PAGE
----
Despite all this, Rushdie writes of his faith in the "art of the novel" which he professes to "cherish as dearly as the book burners of Bradford value their brand of militant Islam." It seems that what he affirms in writing the book is not so much his right to express himself and explore his version of the truth as to preach what he believes by emphasizing his ability, and right, to insult and offend those he does not agree with? In other words, he too is trading in absolutes though that may not appear readily on the surface. On the other hand, as Michael Hanne has noted, Rushdie "is uncomfortably but irremediably both inside and outside Islam--and that is, in large part, what his book is about!" (Hanne 224). This statement may be extended to include Rushdie's sub-continental origins as well to which he is obliged to remain a stranger and a familiar at the same time. So is it too farfetched to say that Rushdie's anger and ridicule are directed as much against himself as against others, or that he mocks, condemns, and jeers at others because he cannot stand himself for what he is: a subject of a former colony, with pretensions like Saladin Chamcha, straining to gain acceptance in the world of his erstwhile masters, and like Saladin tolerated, even in his fame, only under certain limited and severely limiting conditions. Only if he abstains from criticizing the “holy cows” of Western civilization, and publicly abhors that part of himself that relates to his physical origin and the place where he comes from will his country of adoption open its arms to him.
Bhikhu Parekh provides an illuminating quotation in this regard from a member of the Asian community, a "graduate working in a textile mill” in England:
They are all stooges of the whites. They talk a lot about struggle, but when have they been beaten up, lost their jobs or suffered a reduction in their salary? They think highly of themselves and hate us. It seems they are even ashamed of us. (Parekh 87)
Though Parekh goes on to say that such "criticisms were highly exaggerated and bitter," he warns, "the Asian intellectuals can only ignore them at their peril." True, but the "Asian intellectual" turns away from such comments in disdain only because they are true, literally, and at a deeper, subjective level. What the "graduate working in a textile mill" fails to note or state is the self-hatred of the intellectuals he targets in his comments. Product of multiple cultures, uncomfortable with the dichotomies that tear him apart, post-colonial Salman Rushdie suffers from a sense of displacement that he has not yet resolved by embracing his much flaunted eclecticism but uses it, paradoxically, to deny it and/or denigrate it in others. No wonder Bolger makes that equivocal comment about The Satanic Verses, "…few of those who would understand it will have deemed it fit to read."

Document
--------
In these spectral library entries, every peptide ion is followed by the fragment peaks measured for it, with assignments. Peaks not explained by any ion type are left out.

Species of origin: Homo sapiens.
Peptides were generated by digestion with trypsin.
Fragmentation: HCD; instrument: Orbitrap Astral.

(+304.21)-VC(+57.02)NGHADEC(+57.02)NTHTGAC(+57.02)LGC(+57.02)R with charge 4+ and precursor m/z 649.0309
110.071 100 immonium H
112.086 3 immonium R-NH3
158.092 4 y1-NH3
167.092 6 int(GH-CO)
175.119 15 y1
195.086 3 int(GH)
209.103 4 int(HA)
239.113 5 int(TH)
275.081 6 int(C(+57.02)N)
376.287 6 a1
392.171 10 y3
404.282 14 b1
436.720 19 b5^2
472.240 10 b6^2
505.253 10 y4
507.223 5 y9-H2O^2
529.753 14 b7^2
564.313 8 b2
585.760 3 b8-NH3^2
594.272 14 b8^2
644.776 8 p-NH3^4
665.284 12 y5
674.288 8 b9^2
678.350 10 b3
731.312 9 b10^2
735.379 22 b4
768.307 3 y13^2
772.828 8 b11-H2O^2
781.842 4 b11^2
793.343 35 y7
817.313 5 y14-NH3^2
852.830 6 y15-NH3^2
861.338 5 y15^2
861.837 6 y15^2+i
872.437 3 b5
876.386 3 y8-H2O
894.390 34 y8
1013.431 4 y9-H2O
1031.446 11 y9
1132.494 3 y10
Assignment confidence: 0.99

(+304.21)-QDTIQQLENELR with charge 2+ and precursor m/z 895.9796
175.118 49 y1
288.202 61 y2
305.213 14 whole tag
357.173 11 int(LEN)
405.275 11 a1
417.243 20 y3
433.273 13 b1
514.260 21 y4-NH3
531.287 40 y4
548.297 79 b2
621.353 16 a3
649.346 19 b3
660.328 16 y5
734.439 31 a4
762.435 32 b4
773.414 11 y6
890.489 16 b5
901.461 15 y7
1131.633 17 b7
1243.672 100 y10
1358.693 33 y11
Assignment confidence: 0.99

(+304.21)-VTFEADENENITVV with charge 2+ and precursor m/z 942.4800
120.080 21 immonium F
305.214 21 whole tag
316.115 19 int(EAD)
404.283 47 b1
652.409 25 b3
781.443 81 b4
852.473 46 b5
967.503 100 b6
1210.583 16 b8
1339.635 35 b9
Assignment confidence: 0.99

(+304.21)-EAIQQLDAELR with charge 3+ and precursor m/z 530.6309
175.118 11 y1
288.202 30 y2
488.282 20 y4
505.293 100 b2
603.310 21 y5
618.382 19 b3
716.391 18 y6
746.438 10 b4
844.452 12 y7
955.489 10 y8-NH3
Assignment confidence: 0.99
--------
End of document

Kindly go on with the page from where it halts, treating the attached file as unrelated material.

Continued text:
1 The term “morphing” is adapted for use here from Thaddeus Beier’s description of it as “the combination of generalized image warping with a cross-dissolve between image elements.” As Beier explains, “The term is derived from ‘image metamorphosis’ and should not be confused with morphological image processing operators which detect image features. Morphing is an image processing technique typically used as an animation tool for the metamorphosis from one image to another. The idea is to specify a warp that distorts the first image into the second. Its inverse will distort the second image into the first. As the metamorphosis proceeds, the first image is gradually distorted and is faded out, while the second image starts out totally distorted toward the first and is faded in. Thus, the early images in the sequence are much like the first source image. The middle image of the sequence is the average of the first source image distorted halfway toward the second one and the second source image distorted halfway back toward the first one. The last images in the sequence are similar to the second source image.…For morphs between faces, the middle image often looks strikingly life-like, like a real person, but clearly it is neither the person in the first nor second source images.” This is helpful in understanding some of the metamorphic changes and cross-pollinated cultural and social transformations that characters like Gibreel Farishta, Mahound, Saladin Chamcha, and Salman Farsi, among others, go through in The Satanic Verses during the course of its complex polyphonic narratorial unfolding.
2 Powell’s actual words were slightly different. He declared, “As I look ahead, I am filled with foreboding; like the Roman, I seem to see ‘the River Tiber foaming with much blood.’” Rushdie’s The Satanic Verses is as much located in the context of immigrant-phobia in Britain as in the dream worlds of Jahilia, Khomeini’s Iran, and Bombay, even as the inflections of this phobia embrace the world of Mahound too in its embrace. Yet the connotations of the allusion remain ambiguous, intentionally so, it appears, as much else in the novel.
Ali, Syed Ameer. The Spirit of Islam. Lahore: Sana Publications. 1981.
Asad, Talal. Genealogies of Religion: Discipline and Reasons of Power in Christianity and Islam. Baltimore. Johns Hopkins U Press. 1993.